Last but not least, the question arises as to whether the reform project that has been initiated should not also be used to conduct a more fundamental discussion on the topic of loss offsetting. For example, the introduction of a loss carry-forward option, as already provided for in the canton of Thurgau for the purposes of state and municipal taxes, could be considered. This would entitle companies to offset losses incurred in the present against profits from previous tax years, which would also avoid overtaxation in the long term and ensure a more far-reaching implementation of the total profit principle. This topic should also be examined in particular from the perspective of maintaining Switzerland's (tax) attractiveness internationally. In terms of loss offsetting, Switzerland is not one of the most attractive countries due to its relatively severe restrictions. Some of Switzerland's direct competitors, including various EU states, have significantly longer (e.g. 17 years in Luxembourg) or even unlimited (e.g. in Germany, Italy and Austria) loss set-off periods. A few countries also have a loss carry-forward, including Germany and France, Switzerland's neighbors. In order to maintain the tax attractiveness of Switzerland as a business location and, in particular, to increase it in comparison to other countries, the introduction of further relaxations for loss offsetting should be considered.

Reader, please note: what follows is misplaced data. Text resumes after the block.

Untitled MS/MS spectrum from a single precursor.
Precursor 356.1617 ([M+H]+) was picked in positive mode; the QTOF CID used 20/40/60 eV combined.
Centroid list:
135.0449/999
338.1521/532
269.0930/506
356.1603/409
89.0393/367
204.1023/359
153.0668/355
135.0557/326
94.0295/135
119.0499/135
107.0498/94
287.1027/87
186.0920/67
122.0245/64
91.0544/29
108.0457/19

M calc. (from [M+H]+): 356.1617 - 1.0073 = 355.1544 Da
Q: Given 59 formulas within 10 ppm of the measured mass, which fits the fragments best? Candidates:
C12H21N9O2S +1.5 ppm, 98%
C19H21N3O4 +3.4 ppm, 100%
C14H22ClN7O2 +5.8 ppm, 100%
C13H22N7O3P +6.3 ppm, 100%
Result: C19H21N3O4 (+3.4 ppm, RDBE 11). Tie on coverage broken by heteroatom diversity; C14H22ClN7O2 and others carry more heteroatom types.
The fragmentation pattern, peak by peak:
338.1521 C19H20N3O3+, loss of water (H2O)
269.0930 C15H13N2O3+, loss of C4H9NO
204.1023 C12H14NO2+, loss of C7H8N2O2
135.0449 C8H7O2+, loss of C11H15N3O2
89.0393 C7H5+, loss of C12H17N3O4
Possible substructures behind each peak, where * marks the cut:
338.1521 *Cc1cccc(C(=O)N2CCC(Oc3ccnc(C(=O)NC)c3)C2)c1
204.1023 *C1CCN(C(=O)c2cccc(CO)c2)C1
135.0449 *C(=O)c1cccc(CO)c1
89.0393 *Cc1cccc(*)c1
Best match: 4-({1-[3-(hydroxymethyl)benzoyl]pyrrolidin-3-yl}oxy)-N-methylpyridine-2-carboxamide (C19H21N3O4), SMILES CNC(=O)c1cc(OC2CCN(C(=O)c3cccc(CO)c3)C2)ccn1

Bucher Tax AG, tax consultancy, tax advisor, Lucerne